How do we create a community out of large numbers of ambitious, hard driving, often single-minded, researchers pursuing their own separate, and often competitive, research goals? Our answer, and our operating theory, is, at the first instant, to make IQSS attractive to individual researchers by ensuring that the specific services, products, and programs they can access make their research better and the research process faster and more efficient. Faculty and students often come to IQSS as individuals to solve their own highly specific problems holding back their research; they then stay for the research community. The advantages of the community then feeds back on itself, improving IQSS for those already participating, and then providing independent motivation for them to stay and others to join.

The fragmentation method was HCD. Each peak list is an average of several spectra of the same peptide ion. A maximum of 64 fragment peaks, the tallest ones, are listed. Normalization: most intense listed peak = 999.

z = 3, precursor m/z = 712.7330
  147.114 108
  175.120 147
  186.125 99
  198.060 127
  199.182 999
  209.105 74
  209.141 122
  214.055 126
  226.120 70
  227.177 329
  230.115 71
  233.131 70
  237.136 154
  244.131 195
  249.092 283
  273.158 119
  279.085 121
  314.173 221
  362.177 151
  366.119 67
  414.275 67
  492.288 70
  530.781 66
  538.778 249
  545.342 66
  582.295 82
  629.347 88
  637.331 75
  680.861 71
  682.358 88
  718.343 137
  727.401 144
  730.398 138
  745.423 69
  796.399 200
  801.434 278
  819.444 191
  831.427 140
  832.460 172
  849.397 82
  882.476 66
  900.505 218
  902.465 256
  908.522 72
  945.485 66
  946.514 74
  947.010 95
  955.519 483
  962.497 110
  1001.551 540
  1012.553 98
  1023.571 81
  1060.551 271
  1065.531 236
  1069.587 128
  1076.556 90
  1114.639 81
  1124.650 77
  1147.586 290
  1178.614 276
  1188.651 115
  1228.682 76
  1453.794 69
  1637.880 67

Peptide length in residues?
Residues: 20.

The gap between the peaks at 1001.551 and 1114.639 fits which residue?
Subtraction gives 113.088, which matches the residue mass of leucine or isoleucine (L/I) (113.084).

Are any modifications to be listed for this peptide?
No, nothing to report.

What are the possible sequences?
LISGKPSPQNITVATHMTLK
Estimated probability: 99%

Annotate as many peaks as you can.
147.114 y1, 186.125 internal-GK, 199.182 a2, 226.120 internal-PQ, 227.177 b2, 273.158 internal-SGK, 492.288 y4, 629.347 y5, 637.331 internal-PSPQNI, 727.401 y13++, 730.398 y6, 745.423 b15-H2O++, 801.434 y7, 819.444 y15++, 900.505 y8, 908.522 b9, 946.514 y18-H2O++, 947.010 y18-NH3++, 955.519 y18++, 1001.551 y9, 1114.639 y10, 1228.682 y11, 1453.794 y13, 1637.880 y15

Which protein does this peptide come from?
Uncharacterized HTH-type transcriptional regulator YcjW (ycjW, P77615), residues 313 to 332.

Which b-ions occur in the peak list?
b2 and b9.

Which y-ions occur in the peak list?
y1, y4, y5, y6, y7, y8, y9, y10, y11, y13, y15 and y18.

The services, products, and programs that IQSS offers researchers fall on a continuum from academic to administrative. At one extreme, we developed a convening power that attracts some of the world's best social scientists from Harvard and elsewhere to spend time here and interact at a very high level about their research. At the other extreme, IQSS provides what is sometimes thought of as “mere” administrative or infrastructural services, such as grant support that enables scholars to focus only on the intellectual component of proposals (leaving the rest to our expert staff); help fixing computer code, desktop computers, cell phones, or survey questions; or assistance incubating, administering, and hosting centers, labs, research groups, student and scholarly activities, and technology platforms. Although the former extreme may sometimes be more fun than the latter, activities all along this continuum are valuable. They all attract scholars to IQSS who might not otherwise have come, leading to synergies we would not otherwise have been able to realize. Plumbing may not be the most intellectually stimulating activity, but if the sewage pipes in your house break, the plumber becomes the most important person around. We are proud to provide “plumbing services” right next to someone who can help you prove the theoretical properties of a new statistical estimator, because they will each get you to visit IQSS, to interact with others, and to give back.